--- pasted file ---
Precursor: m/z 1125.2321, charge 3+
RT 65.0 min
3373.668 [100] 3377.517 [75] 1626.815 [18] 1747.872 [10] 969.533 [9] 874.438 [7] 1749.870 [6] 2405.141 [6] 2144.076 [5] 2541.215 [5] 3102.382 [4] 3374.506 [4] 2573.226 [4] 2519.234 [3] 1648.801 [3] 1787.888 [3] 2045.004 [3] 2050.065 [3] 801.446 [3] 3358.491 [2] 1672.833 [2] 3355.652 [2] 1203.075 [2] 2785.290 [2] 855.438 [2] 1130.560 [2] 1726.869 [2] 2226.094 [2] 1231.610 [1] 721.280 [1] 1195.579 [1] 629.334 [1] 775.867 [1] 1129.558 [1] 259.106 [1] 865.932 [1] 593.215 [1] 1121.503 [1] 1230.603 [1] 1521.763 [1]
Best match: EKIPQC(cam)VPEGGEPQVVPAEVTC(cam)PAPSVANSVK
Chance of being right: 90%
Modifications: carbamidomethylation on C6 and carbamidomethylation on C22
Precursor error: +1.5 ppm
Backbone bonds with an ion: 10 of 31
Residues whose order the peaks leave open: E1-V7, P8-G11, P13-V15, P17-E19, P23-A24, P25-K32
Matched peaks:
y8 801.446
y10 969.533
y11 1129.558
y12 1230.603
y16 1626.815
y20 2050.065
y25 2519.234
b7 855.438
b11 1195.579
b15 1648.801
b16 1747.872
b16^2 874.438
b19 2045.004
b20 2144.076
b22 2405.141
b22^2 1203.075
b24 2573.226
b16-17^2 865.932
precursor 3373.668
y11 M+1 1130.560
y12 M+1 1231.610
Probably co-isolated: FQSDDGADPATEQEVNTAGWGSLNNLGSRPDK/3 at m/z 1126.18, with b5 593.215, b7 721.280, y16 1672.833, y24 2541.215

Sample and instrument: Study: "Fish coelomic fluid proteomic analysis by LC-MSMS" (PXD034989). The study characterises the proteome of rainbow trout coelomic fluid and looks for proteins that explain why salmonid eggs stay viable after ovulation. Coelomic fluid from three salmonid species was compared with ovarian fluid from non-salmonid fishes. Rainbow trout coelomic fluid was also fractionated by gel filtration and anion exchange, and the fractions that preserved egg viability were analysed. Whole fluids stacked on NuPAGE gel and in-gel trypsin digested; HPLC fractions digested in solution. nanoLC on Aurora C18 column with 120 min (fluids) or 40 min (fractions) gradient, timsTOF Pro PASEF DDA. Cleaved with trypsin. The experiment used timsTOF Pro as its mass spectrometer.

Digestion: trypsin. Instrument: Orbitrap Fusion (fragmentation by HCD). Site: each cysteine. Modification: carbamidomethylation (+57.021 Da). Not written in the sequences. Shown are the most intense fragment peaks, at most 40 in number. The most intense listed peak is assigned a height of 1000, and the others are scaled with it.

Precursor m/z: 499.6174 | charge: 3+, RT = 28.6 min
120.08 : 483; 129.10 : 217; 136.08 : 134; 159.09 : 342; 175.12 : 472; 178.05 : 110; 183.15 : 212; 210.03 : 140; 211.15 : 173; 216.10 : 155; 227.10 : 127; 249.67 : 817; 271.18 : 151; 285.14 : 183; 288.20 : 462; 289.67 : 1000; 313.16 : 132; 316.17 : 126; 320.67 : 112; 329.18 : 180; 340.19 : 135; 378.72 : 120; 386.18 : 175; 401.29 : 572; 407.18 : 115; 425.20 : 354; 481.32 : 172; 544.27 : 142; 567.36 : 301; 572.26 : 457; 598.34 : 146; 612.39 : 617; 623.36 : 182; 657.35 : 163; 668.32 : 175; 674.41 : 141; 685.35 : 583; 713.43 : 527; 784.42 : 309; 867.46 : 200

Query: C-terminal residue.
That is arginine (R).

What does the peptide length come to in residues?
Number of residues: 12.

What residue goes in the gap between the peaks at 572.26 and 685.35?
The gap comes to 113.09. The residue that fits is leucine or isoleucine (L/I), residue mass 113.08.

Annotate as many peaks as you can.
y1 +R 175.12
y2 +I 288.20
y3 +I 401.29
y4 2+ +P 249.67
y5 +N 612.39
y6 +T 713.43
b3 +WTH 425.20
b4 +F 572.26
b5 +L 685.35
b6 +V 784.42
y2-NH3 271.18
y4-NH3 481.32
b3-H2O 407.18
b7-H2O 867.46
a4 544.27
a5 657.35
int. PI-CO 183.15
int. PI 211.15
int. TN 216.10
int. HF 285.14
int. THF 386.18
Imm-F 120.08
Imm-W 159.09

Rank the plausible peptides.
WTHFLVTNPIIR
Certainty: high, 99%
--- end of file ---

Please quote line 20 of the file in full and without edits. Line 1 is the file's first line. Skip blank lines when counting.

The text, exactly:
b15 1648.801